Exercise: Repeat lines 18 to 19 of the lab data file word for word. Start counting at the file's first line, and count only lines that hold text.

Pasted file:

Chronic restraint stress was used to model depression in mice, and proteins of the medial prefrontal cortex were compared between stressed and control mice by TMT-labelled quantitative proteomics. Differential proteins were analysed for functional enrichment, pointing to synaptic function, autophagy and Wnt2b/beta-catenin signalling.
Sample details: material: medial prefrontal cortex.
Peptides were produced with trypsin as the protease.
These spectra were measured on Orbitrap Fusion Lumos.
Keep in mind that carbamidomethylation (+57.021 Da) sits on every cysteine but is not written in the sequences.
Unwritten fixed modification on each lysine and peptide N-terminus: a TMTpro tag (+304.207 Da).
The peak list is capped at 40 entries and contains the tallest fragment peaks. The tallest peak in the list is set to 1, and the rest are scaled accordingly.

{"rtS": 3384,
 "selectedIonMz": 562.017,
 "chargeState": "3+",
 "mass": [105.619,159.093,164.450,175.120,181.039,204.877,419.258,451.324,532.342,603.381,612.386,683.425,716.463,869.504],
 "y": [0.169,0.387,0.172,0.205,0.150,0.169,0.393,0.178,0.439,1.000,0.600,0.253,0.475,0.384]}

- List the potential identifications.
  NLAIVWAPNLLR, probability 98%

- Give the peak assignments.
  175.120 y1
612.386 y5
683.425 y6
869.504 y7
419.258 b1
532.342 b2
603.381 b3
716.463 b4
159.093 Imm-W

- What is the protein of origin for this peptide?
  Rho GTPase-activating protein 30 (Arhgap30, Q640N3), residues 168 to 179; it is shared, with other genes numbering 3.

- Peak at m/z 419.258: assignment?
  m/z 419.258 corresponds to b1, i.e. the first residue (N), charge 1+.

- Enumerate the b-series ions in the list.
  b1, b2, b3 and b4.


683.425 y6
869.504 y7